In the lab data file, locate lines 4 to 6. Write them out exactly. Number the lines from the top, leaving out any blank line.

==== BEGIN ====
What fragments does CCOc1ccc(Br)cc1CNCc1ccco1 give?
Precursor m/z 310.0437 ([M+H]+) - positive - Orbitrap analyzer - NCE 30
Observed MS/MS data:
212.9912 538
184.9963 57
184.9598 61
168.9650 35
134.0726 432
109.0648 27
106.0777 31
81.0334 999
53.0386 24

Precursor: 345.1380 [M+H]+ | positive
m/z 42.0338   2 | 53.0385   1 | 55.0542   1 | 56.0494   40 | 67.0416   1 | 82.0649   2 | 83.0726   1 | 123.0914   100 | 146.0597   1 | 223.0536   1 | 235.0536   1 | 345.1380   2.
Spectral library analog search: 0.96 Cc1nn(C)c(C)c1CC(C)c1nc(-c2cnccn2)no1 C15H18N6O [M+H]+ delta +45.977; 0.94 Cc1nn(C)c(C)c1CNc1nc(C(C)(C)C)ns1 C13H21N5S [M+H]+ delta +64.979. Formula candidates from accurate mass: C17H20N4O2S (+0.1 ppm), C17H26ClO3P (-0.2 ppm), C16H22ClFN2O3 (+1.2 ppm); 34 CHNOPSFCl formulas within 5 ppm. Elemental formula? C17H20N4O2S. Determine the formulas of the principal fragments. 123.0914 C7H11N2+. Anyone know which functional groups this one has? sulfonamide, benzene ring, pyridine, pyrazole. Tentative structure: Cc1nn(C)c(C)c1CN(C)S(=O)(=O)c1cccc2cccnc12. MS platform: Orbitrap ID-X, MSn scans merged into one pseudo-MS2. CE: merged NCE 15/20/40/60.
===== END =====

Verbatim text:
212.9912 538
184.9963 57
184.9598 61